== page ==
The ADAS-Cog helps evaluate cognition and differentiates between normal cognitive functioning and impaired cognitive functioning. It is especially useful for determining the extent of cognitive decline and can help evaluate which stage of Alzheimer’s disease a person is in, based on his answers and score. The ADAS-Cog is often used in clinical trials because it can determine incremental improvements or declines in cognitive functioning.2

Scoring

The test administrator adds up points for the errors in each task of the ADAS-Cog for a total score ranging from 0 to 70. The greater the dysfunction, the greater the score. A score of 70 represents the most severe impairment and 0 represents the least impairment.

The average score of the 50 individuals entering was 17 with a standard deviation of 8, meaning that about 2/3 of the group entering had scores of 9 to 25 and that 96% had scores of 1 to 32 (but I doubt that anyone would have entered the study with a score of 1 — so I’m assuming that the lowest score on entry was 9 and the highest was 25).  Cassava Sciences has this data but I don’t know what it is.

Now follow the link to Individual Patient Changes in ADAS-Cog (N = 50) and you will see 50 dots, some red, some yellow, some green.

Look at the 5 individuals who fall between -10 and – 15 and think about what this means.  -10 means that an individual made 10 fewer errors at 9 months than on entry into the study.  Again, I have no idea what the scores of the 5 were on entry.

So assume the worst and that the 5 all had scores of 25 on entry.  The group still showed a 50% improvement from baseline as they look like they either made 12, 13, or 14 fewer errors.  If you assume that the 5 had the average impairment of 17 on entry, they were nearly normal after 9 months of treatment.  That doesn’t happen in Alzheimer’s and is a tremendous result.   Lindsay may have pointed this out in her talk, but I don’t know although I’ve tried to find out.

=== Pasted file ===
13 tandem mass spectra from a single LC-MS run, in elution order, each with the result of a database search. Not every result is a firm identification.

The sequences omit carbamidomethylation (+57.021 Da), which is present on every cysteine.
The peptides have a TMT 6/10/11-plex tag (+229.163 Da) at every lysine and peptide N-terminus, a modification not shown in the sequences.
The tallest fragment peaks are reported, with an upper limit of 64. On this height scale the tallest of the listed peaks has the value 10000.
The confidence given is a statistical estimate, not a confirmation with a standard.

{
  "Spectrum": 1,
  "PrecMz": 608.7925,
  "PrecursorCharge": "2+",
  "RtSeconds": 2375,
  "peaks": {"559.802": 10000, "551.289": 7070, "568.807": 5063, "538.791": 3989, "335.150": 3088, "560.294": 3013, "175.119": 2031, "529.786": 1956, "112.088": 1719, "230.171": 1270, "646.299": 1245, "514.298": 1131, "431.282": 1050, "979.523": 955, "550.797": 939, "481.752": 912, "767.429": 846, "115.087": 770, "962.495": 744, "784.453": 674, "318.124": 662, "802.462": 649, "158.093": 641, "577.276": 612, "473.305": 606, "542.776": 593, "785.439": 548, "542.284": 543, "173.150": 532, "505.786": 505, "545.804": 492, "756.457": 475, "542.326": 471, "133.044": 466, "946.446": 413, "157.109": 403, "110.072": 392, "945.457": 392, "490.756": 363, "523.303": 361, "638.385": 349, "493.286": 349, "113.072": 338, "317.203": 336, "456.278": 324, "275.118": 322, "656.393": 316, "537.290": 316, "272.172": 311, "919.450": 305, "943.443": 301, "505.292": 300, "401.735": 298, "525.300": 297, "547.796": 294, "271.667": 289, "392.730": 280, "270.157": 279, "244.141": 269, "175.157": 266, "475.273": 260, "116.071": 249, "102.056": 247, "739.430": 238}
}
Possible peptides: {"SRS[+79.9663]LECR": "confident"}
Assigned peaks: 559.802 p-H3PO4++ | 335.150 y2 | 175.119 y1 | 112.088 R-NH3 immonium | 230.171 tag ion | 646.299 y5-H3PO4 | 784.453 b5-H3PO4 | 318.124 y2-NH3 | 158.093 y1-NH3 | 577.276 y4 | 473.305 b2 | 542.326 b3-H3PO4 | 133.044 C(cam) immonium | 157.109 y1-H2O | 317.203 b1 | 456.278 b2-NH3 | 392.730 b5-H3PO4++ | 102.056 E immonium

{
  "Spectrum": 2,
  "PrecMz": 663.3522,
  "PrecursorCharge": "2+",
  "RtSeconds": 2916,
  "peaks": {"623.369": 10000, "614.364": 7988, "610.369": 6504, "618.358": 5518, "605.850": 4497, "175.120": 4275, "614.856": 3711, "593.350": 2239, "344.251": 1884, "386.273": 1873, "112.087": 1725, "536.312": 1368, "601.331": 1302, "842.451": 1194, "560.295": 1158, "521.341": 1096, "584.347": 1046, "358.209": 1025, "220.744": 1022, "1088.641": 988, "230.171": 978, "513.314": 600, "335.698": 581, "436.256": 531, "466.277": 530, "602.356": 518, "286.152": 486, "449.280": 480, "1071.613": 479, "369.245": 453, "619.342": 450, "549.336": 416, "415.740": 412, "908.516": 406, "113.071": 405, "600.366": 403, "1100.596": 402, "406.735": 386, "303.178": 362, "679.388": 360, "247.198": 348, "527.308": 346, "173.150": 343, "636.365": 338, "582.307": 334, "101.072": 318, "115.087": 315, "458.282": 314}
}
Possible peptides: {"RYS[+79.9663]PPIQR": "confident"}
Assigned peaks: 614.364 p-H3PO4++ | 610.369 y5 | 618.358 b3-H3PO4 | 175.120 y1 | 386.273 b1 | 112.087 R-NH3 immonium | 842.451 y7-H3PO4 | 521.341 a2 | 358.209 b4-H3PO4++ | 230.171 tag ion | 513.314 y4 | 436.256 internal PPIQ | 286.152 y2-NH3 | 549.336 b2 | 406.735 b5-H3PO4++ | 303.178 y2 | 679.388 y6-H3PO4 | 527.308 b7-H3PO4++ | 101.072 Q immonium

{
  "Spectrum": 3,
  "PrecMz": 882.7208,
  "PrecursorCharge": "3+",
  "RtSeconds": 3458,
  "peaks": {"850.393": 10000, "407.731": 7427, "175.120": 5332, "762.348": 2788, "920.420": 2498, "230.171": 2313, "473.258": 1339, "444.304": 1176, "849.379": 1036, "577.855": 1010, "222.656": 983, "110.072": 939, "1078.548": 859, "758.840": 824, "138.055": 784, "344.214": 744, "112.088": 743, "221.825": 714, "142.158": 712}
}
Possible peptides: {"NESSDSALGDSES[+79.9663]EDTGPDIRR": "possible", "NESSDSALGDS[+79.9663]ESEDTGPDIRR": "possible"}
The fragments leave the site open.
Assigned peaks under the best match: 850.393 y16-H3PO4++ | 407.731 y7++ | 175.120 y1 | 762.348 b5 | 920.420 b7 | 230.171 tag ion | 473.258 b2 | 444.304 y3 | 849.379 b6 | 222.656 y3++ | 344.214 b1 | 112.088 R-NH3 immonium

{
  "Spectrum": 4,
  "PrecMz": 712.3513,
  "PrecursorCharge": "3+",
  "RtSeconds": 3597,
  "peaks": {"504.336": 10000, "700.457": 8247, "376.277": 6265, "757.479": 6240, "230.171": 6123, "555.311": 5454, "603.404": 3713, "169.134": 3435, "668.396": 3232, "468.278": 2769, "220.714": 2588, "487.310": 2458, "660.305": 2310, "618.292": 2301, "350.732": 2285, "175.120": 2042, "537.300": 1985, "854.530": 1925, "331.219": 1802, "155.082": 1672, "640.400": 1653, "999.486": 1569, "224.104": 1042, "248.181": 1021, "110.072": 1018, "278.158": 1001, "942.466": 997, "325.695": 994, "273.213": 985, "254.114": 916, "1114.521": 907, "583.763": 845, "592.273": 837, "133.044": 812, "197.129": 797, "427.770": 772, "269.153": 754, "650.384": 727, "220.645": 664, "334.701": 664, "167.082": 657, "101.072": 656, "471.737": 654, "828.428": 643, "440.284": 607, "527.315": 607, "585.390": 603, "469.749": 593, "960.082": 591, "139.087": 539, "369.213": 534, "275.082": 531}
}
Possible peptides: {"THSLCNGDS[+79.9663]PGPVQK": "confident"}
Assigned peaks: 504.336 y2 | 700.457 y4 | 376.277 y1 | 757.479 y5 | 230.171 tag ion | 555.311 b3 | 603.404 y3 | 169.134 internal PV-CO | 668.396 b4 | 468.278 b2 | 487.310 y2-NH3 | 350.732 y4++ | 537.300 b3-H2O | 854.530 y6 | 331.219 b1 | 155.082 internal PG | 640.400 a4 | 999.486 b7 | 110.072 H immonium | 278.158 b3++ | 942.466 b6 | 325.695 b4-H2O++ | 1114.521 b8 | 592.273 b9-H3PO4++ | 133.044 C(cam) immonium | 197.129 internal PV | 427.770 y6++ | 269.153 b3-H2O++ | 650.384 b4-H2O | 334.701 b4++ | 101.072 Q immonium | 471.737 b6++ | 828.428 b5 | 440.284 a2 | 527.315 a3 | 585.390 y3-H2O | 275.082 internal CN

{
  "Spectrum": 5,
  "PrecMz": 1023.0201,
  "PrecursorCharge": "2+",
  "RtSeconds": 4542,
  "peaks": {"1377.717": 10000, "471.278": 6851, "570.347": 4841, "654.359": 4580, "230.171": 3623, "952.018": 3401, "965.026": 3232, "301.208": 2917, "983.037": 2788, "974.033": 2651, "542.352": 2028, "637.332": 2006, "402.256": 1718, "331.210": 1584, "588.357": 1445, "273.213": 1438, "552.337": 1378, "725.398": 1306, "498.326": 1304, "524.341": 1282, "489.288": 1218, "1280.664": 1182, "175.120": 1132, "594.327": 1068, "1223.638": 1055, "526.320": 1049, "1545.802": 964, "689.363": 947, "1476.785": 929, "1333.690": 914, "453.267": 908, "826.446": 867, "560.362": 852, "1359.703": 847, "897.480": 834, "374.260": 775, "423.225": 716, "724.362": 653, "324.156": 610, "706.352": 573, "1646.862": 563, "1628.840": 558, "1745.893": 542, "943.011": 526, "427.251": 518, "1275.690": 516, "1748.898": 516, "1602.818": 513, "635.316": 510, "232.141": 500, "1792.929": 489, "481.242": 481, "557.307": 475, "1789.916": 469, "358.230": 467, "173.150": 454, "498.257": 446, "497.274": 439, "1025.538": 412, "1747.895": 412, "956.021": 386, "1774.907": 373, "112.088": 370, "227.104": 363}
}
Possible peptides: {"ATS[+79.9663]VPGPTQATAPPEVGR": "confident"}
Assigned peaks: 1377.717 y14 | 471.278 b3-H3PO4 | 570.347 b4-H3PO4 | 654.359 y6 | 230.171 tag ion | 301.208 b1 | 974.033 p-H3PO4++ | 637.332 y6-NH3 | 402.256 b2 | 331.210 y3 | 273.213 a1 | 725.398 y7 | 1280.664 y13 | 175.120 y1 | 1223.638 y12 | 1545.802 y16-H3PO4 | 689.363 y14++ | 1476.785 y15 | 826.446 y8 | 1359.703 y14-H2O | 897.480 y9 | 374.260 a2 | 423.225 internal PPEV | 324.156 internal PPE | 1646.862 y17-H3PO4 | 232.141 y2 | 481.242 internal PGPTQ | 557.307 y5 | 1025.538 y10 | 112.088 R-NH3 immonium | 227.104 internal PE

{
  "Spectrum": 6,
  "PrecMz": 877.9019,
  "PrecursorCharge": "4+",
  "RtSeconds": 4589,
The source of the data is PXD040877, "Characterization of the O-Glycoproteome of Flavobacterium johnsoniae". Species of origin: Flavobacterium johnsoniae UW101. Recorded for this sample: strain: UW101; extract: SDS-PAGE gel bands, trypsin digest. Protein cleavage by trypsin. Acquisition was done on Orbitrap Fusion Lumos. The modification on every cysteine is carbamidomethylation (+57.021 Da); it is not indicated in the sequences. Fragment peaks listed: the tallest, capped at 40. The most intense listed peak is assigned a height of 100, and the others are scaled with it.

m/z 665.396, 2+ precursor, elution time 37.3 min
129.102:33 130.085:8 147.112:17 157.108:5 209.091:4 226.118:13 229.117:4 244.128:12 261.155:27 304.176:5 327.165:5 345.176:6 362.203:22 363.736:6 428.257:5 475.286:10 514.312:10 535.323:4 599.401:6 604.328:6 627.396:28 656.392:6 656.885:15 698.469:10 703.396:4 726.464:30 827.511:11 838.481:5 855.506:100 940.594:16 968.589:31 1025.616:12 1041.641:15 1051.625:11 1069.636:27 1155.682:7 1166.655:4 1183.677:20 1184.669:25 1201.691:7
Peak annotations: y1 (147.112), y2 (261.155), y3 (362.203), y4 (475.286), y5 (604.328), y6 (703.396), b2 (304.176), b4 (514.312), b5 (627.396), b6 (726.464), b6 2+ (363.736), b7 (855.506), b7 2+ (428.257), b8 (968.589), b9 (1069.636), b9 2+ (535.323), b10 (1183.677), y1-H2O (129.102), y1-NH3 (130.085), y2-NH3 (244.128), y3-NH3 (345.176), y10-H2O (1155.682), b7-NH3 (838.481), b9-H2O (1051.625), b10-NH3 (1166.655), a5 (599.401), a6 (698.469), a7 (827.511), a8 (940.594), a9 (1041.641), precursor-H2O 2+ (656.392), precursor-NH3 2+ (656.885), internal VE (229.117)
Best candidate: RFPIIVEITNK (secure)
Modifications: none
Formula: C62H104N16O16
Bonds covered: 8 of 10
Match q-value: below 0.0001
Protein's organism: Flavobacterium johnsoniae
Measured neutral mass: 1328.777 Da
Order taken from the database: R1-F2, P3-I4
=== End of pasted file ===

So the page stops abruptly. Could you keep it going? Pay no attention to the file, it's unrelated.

Is there another neurologic disease with responses like this.  Yes there is, and I’ve seen it.

I was one of the first neurologists in the USA to use L-DOPA for Parkinsonism.  All patients improved, and I actually saw one or two wheelchair bound Parkinsonians walk again (without going to Lourdes).  They were far from normal, but ever so much better.

However,  treated mildly impaired Parkinsonians became indistinguishable from normal, to the extent that I wondered if I’d misdiagnosed them.

12 to 14 fewer errors is a big deal, an average decrease of 3 errors, not so much, but still unprecedented in Alzheimer’s disease.   Whether this is clinically meaningful is hard to tell.  However, 12 month data on the 50 will be available in the fourth quarter of ’21, and if the group as a whole continues to improve over baseline it will be a very big deal as it will tell us a lot about Alzheimer’s.

Cassava Sciences has all sorts of data we’ve not seen (not that they are hiding it).  Each of the 50 has 4 data points (entry, 3, 6 and 9 months) and it would be interesting to see the actual scores rather than the changes between them in all 50.  Were the 5 patients with the 12 – 14 fewer errors more impaired (high ADAS-Cog11 score in entry) or less.

Was the marked improvement in the 5 slow and steady or sudden?   Ditto for the ones who deteriorated or who got much worse or who slightly improved.

Even if such dramatic improvement is confined to 10% of those receiving therapy it is worth a shot to give it to all.  Immune checkpoint blockade has dramatically helped some patients with cancer  (far from all), yet it is tried in many.

Disclaimer:  My wife and I have known Lindsay since she was a teenager and we were friendly with her parents.  However, everything in this post is on the basis of public information available to anyone (and of course my decades of experience as a clinical neurologist)

 

Cassava Sciences: What happened and what they should do next